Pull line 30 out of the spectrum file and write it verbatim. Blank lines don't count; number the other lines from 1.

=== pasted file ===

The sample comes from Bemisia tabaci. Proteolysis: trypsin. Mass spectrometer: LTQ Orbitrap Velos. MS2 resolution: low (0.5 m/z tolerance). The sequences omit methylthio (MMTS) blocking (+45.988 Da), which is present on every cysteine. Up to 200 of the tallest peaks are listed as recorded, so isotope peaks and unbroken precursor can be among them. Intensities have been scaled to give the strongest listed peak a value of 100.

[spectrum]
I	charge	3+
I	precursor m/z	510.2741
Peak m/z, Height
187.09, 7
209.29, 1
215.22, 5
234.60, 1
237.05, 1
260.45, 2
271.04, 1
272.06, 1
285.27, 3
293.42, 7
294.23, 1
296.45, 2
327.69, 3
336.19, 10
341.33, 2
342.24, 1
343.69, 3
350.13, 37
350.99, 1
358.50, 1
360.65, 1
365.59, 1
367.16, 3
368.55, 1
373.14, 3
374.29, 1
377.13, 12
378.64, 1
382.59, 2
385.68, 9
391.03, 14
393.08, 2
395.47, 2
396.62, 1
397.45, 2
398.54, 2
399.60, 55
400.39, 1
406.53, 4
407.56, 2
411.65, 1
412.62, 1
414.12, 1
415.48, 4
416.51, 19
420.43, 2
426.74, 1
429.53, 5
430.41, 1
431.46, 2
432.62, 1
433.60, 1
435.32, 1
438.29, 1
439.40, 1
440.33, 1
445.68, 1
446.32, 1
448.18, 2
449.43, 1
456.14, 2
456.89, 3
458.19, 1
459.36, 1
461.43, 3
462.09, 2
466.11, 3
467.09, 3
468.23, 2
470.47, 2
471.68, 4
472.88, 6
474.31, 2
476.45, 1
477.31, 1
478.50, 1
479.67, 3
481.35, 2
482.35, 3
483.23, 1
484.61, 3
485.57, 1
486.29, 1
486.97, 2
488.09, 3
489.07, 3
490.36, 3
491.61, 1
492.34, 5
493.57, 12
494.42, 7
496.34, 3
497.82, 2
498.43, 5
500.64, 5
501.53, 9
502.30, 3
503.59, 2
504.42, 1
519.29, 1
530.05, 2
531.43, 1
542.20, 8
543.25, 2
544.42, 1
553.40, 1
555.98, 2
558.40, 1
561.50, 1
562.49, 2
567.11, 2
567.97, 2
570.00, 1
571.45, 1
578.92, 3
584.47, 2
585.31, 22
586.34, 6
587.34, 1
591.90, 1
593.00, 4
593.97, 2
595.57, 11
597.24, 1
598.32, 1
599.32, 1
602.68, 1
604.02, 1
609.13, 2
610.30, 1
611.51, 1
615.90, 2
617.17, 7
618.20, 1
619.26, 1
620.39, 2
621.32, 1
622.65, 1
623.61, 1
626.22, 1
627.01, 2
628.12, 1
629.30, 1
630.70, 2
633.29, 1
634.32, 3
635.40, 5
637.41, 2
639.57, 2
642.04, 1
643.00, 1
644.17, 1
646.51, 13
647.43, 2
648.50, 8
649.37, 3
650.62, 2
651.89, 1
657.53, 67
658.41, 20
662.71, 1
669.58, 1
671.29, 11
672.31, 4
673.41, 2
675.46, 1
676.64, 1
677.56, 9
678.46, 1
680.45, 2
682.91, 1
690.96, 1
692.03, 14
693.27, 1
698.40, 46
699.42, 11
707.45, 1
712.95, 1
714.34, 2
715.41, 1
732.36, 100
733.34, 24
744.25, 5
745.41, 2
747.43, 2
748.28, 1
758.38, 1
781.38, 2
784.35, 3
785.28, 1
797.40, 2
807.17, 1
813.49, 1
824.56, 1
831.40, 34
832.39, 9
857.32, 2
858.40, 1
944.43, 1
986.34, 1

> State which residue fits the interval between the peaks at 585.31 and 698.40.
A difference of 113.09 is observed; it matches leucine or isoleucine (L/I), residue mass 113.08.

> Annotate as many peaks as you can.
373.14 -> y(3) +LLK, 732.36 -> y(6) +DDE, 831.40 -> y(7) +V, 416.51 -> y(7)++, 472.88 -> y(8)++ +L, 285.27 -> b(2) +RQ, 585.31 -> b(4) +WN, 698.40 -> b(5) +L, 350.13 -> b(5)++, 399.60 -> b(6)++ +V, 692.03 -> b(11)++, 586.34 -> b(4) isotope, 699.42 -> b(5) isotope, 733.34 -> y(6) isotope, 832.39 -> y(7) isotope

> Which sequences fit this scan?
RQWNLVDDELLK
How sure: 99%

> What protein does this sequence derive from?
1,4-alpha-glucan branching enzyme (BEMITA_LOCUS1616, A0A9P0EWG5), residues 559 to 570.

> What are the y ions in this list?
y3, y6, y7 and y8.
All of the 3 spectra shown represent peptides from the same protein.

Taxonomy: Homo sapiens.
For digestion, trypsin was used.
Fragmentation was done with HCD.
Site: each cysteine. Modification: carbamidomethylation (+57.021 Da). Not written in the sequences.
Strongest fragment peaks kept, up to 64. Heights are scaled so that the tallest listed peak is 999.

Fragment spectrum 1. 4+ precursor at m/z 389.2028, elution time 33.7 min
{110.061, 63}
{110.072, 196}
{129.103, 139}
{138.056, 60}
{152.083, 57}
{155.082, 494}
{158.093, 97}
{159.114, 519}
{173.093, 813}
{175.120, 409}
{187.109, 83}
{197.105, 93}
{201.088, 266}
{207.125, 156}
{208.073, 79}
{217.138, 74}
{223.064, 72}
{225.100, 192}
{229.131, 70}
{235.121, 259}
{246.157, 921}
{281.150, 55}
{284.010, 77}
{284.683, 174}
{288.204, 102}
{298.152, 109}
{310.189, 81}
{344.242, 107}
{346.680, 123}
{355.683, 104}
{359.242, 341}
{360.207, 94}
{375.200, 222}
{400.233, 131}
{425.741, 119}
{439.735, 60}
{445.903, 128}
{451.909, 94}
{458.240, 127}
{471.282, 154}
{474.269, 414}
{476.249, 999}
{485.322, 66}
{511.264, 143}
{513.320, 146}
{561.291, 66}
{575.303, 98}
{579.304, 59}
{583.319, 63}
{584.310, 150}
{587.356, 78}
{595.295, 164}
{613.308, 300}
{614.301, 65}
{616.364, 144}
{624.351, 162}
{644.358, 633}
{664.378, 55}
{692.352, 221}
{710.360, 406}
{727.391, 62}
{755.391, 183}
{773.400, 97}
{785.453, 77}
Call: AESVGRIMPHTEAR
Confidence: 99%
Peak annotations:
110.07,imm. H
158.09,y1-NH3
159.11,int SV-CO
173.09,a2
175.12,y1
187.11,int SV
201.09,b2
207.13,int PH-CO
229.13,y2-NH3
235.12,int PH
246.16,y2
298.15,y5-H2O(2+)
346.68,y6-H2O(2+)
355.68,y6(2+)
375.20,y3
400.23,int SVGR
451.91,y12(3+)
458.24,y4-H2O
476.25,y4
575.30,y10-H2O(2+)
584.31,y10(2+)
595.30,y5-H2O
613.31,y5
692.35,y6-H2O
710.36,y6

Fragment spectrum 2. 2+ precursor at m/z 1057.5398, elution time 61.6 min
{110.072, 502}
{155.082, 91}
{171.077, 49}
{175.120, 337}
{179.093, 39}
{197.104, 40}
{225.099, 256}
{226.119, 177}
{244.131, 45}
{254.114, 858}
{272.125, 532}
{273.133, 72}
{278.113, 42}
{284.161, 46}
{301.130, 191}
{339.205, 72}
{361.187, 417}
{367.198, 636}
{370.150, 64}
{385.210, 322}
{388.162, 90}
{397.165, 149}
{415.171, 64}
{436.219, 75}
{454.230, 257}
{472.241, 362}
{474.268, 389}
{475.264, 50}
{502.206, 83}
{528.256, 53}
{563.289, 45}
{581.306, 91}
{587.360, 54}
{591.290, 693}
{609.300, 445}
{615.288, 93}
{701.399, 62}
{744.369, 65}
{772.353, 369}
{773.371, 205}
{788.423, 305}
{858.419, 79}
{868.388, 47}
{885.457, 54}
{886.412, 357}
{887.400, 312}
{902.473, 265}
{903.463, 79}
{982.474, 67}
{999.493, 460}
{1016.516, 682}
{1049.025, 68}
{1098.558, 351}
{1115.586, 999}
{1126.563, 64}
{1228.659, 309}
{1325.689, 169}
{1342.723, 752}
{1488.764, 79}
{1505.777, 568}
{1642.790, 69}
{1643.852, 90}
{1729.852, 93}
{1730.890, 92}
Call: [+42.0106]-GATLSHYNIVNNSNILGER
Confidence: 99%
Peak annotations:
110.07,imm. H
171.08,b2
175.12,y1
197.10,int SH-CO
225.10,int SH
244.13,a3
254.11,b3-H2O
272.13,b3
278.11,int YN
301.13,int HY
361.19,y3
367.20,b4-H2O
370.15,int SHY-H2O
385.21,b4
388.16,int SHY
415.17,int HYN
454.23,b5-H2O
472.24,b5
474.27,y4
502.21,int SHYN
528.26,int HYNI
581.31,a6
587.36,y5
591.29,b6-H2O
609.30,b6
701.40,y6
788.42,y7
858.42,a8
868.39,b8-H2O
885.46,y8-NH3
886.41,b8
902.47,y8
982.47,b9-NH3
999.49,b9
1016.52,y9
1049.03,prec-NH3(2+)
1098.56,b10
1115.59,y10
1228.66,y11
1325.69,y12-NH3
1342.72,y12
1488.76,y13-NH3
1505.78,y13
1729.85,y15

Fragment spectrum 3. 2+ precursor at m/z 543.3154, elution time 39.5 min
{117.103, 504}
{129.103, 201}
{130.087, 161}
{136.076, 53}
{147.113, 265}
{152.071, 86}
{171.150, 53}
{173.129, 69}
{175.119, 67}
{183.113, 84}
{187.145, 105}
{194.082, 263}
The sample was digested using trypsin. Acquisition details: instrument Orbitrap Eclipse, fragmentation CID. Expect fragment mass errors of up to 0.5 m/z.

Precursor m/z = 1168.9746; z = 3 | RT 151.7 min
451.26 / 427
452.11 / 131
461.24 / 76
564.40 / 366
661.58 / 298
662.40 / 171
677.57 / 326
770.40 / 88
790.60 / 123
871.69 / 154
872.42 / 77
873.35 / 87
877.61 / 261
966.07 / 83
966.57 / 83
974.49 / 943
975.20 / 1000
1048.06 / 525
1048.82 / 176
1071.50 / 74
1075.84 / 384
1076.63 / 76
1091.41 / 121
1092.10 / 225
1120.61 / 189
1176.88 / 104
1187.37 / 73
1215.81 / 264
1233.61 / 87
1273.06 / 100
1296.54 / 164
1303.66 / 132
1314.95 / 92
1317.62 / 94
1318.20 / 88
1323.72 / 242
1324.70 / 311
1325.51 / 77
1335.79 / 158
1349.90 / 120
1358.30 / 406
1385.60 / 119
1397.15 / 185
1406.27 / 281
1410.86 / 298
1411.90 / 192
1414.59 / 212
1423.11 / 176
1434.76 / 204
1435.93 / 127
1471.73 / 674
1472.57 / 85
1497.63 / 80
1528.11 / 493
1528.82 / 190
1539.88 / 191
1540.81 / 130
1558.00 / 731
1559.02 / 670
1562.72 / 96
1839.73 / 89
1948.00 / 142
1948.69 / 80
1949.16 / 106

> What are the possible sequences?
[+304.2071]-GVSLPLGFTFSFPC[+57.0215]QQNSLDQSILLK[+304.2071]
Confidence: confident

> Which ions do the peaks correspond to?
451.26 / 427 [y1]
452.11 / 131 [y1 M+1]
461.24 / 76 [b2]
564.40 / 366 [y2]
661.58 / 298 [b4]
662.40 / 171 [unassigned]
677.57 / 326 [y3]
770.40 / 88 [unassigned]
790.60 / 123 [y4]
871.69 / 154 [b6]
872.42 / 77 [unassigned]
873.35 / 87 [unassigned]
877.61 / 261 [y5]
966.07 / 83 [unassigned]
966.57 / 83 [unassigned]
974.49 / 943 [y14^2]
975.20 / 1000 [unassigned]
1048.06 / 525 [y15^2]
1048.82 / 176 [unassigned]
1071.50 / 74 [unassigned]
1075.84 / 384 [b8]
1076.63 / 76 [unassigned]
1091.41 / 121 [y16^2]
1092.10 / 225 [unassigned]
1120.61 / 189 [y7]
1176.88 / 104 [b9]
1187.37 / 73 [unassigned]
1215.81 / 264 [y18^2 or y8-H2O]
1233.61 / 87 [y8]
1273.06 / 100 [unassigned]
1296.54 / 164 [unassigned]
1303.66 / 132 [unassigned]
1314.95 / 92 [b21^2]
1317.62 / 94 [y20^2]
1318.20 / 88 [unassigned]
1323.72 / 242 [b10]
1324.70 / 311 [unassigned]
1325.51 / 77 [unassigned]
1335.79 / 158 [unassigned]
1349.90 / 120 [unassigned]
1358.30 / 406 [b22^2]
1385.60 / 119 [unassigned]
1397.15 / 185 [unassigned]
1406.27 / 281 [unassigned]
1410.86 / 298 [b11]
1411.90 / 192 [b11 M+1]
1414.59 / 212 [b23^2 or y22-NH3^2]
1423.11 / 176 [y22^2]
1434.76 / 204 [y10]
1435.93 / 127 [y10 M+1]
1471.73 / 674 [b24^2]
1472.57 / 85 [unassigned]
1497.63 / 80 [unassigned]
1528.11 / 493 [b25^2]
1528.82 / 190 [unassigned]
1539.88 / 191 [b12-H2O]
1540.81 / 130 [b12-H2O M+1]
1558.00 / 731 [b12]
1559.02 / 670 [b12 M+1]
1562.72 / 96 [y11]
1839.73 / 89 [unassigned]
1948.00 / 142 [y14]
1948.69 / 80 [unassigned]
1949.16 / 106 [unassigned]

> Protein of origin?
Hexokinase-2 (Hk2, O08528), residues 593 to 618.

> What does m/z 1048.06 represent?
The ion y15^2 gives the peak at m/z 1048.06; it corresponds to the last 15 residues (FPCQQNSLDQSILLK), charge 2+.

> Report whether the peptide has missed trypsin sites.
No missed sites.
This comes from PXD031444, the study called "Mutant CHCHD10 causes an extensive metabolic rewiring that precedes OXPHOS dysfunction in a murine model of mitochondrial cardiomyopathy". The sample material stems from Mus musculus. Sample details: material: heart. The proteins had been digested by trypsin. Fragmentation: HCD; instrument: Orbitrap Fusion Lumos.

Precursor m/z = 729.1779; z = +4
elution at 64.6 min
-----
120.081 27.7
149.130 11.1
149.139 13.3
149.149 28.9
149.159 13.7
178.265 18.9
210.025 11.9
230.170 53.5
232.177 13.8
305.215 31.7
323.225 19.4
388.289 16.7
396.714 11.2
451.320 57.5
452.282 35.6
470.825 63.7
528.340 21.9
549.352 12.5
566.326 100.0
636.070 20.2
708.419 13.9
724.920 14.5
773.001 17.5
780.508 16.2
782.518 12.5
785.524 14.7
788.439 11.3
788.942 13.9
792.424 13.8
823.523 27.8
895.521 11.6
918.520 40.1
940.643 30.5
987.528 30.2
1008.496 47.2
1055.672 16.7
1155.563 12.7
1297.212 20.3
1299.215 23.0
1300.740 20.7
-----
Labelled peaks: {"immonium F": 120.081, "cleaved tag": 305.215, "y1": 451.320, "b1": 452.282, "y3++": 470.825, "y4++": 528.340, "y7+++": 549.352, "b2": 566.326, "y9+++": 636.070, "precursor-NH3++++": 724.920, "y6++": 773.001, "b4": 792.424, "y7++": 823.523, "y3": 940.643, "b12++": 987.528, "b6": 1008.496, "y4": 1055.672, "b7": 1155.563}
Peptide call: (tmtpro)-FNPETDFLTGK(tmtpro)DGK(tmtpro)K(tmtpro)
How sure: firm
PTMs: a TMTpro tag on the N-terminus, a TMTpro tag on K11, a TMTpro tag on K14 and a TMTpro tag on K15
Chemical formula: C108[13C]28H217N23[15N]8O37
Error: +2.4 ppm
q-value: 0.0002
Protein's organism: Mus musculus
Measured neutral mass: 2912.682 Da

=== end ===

373.14, 3